Bad things come in three’s. That is something my mom has always told me.
I’m not a superstitious person. I don’t stress about black cats, lucky socks, or stepping on cracks.
But this? This one seems to be a legitimate foretelling.
Last summer it was restraining orders, a totaled car, and a speeding ticket within 3 days of each other.
This summer it appear to be losing my job, being rear-ended, and having our dogs go through hell.
Several weeks ago I almost lost Onyx. HGE, some random gastro intestinal infection, had my normally high energy Pitbull knocking at death’s door. $1200 dollars later and she’s back, stronger and better than ever, and I am beyond grateful.
Dogs have always come into my life when I needed the unconditional love the most. Starting with Chloe.
I was 12 when we got her. We’d been begging ever since we’d moved to the United States and had to leave our Boxer, Jasmine, and Maltese Poodle, Belle, behind in South Africa. Dad was not keen on another pet, but at 12, we stepped into Pauley’s Pups and picked up this tiny ball of Lhasa Apso fluff. She was the only one of the litter who licked me and I was sold.
At 12, I was obsessed with the thoughts of what happened if my parent’s died. Would we be shipped back to South Africa? Or stay here with strangers? What would I have to do? How would I take care of my sister? I made my parents go over their plans over and over again, figure out funeral arrangements and make me feel better about what might happen. Chloe ( I tried to name her Clover Berry but my mom said that was really dumb) was a constant source of comfort. She would crawl into coffee cups in the morning and hop around the yard like a bunny on speed. She liked me a whole lot, but she loved my mom. And has always been more of her dog then mine. Possibly because I stressed her out with my Elmira-like love as a child.
Chloe is the HBIC of our pack of animals. When Tyla got Nala when I was 17, Chloe didn’t acknowledge her existence for a solid six months. She didn’t like her until I brought Boomer home one day and I swear to you, the realization that I brought home a dog the size of a mountain in comparison, was enough for her to look at Nala with less disdain.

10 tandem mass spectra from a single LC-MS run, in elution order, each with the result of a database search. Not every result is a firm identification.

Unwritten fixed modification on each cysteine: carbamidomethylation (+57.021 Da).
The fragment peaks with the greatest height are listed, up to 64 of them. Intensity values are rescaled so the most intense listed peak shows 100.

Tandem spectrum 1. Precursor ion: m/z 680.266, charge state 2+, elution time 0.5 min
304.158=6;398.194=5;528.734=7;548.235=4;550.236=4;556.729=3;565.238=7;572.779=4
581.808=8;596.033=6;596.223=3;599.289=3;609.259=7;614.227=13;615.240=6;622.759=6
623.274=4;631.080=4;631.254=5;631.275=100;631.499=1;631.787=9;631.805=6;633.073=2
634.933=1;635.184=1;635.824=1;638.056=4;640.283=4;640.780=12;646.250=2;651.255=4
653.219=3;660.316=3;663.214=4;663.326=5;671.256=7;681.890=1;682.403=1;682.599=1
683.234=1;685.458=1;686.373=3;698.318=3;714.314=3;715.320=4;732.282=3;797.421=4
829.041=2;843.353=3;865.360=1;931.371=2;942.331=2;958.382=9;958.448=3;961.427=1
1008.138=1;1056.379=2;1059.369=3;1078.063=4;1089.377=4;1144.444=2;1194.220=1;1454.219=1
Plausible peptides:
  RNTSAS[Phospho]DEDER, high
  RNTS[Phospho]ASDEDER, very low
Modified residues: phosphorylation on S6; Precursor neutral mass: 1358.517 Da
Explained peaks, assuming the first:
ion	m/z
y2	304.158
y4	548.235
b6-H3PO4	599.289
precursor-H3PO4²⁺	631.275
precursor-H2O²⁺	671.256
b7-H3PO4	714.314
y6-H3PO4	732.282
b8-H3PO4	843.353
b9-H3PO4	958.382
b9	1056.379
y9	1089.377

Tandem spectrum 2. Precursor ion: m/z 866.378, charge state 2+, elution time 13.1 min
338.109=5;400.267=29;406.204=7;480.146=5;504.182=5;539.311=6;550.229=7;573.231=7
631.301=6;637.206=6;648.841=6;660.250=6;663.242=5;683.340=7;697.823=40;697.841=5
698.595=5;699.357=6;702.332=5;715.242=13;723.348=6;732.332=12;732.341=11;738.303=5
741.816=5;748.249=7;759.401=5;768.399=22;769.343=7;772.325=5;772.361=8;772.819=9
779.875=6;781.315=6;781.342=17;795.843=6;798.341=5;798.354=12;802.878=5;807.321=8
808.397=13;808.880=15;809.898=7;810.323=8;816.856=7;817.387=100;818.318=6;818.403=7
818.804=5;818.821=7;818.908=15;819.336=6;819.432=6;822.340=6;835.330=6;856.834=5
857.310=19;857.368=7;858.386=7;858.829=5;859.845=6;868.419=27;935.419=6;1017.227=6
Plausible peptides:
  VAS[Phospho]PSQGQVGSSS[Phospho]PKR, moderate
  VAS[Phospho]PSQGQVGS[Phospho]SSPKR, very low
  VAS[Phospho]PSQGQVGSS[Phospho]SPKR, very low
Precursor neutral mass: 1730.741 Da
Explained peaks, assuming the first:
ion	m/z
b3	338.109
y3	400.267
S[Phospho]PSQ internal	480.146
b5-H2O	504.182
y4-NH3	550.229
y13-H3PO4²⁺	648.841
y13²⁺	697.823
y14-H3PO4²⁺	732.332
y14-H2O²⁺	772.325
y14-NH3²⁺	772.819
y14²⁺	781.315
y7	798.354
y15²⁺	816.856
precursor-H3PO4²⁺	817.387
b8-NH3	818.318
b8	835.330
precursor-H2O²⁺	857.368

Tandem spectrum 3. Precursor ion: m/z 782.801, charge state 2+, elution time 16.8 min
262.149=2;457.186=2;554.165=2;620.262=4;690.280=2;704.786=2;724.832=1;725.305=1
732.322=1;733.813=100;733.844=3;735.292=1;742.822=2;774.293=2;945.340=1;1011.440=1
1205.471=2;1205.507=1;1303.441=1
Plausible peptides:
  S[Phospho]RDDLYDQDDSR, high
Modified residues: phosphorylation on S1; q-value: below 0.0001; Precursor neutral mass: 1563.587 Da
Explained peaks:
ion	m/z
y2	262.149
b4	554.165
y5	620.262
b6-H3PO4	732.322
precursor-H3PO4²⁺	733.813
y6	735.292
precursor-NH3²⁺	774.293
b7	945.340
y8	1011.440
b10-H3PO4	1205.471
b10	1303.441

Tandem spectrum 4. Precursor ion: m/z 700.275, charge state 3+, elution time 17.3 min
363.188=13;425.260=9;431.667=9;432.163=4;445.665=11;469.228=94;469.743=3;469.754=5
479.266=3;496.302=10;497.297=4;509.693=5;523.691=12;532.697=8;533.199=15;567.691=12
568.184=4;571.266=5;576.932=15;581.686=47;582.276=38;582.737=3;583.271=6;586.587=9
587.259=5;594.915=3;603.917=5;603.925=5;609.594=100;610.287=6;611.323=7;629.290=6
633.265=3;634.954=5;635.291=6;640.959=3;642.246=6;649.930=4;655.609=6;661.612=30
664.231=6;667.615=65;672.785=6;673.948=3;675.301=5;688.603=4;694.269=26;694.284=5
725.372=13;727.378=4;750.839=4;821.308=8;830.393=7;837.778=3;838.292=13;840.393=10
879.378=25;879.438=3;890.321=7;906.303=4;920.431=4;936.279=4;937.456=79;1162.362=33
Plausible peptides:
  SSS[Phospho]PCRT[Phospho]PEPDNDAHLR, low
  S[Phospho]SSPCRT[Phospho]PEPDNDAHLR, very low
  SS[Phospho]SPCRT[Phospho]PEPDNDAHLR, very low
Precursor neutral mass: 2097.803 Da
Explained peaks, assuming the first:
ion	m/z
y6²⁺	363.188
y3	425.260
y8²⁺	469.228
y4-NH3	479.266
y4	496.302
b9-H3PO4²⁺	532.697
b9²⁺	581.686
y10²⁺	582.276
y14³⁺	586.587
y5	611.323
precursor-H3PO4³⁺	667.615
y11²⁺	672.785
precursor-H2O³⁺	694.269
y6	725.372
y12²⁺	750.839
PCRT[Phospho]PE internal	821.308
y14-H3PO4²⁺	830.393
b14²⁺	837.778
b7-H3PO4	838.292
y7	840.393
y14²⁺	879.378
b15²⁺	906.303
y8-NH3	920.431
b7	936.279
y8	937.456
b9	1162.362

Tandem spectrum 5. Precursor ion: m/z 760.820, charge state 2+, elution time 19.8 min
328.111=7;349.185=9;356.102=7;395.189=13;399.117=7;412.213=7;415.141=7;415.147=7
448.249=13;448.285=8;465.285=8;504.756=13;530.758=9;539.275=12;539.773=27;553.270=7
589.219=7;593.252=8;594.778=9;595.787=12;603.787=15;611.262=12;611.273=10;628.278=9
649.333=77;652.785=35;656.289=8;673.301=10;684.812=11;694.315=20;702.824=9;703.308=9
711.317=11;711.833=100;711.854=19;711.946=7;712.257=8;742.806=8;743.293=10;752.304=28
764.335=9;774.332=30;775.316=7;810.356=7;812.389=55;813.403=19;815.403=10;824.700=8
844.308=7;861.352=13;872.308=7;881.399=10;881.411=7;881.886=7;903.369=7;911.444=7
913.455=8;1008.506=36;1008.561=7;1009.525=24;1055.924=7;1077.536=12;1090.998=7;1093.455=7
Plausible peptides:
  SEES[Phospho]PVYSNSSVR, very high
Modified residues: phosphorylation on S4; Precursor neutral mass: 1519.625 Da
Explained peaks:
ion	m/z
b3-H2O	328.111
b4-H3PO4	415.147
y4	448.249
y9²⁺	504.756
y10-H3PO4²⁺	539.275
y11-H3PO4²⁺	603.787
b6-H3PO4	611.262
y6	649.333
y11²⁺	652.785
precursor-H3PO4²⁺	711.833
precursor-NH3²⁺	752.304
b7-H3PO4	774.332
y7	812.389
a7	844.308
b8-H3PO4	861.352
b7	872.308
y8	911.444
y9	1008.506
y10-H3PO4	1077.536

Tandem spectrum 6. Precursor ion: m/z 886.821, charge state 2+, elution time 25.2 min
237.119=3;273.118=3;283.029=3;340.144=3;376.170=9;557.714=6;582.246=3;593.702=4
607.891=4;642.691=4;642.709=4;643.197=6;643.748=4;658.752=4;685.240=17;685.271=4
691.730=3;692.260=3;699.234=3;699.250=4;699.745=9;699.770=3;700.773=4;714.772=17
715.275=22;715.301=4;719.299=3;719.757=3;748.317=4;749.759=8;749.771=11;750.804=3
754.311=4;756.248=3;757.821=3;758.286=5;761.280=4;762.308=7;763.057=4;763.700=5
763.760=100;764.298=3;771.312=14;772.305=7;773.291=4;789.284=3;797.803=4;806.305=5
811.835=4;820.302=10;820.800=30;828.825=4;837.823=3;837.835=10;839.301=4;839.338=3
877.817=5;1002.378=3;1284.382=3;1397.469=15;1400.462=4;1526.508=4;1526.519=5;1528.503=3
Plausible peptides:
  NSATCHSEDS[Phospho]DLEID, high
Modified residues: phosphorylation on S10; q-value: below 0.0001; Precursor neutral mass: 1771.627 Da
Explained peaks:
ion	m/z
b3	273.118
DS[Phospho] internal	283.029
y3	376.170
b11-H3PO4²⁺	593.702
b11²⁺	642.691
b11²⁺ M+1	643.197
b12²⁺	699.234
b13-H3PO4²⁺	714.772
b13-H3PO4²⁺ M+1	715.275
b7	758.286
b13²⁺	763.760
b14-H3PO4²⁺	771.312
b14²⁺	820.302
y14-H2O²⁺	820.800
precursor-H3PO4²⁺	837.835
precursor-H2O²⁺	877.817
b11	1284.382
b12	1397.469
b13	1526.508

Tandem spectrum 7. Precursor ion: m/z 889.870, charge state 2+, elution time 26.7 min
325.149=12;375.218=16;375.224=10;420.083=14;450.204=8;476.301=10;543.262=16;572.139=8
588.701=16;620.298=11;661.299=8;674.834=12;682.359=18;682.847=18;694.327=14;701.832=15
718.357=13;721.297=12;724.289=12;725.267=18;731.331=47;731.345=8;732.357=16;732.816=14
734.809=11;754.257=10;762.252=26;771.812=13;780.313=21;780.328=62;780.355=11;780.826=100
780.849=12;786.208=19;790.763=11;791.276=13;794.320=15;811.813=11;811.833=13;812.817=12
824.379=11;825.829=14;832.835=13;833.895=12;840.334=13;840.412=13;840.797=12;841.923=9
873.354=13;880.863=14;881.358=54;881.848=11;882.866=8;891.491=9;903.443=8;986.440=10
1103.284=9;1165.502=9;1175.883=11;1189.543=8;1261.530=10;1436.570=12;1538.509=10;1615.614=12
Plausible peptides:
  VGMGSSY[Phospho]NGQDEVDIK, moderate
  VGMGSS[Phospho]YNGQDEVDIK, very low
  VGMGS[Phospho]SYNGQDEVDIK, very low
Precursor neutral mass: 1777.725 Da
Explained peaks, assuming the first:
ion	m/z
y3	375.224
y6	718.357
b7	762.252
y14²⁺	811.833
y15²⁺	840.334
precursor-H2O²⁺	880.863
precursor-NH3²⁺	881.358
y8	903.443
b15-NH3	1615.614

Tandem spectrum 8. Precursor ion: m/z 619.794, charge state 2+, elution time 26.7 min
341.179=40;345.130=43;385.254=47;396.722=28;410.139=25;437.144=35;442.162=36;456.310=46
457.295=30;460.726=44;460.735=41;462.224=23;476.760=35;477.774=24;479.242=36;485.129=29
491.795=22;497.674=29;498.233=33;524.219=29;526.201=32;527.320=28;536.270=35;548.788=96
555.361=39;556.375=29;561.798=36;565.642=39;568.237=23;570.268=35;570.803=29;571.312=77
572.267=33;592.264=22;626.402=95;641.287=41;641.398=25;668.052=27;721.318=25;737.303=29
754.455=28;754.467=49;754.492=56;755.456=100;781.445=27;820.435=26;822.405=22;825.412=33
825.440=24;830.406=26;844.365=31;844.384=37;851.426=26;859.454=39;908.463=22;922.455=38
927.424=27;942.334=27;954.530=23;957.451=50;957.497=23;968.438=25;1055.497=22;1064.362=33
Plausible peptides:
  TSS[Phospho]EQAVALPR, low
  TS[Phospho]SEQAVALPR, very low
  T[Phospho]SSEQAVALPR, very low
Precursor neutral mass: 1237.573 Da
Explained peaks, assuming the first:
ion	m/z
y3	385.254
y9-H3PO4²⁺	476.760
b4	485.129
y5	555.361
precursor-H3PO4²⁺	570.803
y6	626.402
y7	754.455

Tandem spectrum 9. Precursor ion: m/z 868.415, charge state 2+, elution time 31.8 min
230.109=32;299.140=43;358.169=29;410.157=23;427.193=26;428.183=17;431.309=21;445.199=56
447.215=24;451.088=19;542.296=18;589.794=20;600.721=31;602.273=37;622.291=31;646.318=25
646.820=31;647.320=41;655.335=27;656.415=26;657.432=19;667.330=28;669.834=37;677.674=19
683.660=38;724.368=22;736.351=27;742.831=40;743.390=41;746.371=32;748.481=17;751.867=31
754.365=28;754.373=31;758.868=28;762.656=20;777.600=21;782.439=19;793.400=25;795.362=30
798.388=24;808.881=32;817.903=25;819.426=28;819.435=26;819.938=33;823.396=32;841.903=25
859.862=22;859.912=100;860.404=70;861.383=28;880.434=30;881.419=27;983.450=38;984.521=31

Chloe is also a constant source of wonder. At 9 lbs. she is not intimidating by looks, but she is acrobatic. She once climbed a bed, jumped across to a desk, climbed two shelves and then proceeded to consume half a bar of 70% dark chocolate. She shook like a leaf in a tornado and I had the pleasure of sitting up with her all night feeding her activated charcoal and hoping she wouldn’t die. To this day chocolate still has to be hidden.
She’s also vicious. My dad has a small scar on his lip from when he was playing with her on the floor and rolled on her by accident and she was not about to take that. She will attack your feet if you move them under the covers while she is sleeping. And if you have the misfortune of stepping on her, do not watch yourself in the first minute, but thirty minutes later when you are comfortable she will attack your feet and ankles with a smile, knowing revenge is a dish best served cold.
Chloe is almost 15 years old now. More often then not in our house you will hear, “Shut up Chloe!” because she spends her days having us cater to opening the door for her as she steps inside and outside every ten minutes. Barking incessantly to have her demands met. She terrifies Boomer and Onyx with zeal, Nugget (my sister’s boxer) treads lightly, because Chloe will hang off her jowls out of revenge for the slightest misstep. She’s a Queen, ruling with an iron fist.
And we thought she was going to die yesterday. She has some form of dog vertigo, the doctor not sure if her neurological disfunction will be a permanent addition or if it will clear up after a week of antibiotics. We have decided to try the antibiotics and if she is not better after that course, we will have to do the humane thing and put her down. She can barely stand, she’s nauseous from the way her world has tilted, and it would be cruel to force her to live like that for her remaining time.
The idea of putting her down seems unfathomable. I’m looking over at Onyx and Boomer curled up on the couch and the thought of something happening to them steals my breath away.
Chloe, Boomer and Onyx- they came to me when I was the most scared, depressed, and sure that I was un-lovable. They have provided me with unconditional love and indescribable joy, even on days when I was sure there was none of either to be found.
How do you reconcile the thought that you’d have to put down what has been one of the biggest puzzle pieces of making you who you are? My father is determined that we won’t be there. My mom and I sat crying at the vet and he just said that he’d make sure that we’d never have to go through that pain. As a child, I only ever saw him cry once, when he had to take his Boxer, Sheba to the vet to be put down due to her hips failing her. He only wants to spare us.
But I read a secret on PostSecret years ago:
And I will be there so that she’s not scared or worried or alone. Because she has been there for every minute that I’ve ever been all those things and she deserves nothing less.
Today- I am hopeful. I am hoping this “third bad thing” is not going to come to pass. I’m hoping she lasts another year or two because there is nothing better than watching a 91 lb. male boxer shoot into the air out of pure fear of a 9 lb. Lhasa Apso. She’s a staple on my parent’s recliners, curling at their feet to watch TV. And she’s the first piece of what made staying in the United States real, and as selfish as it is, I don’t want to give her up just yet.
So hope with me.
And give your pet an extra dose of time and love today.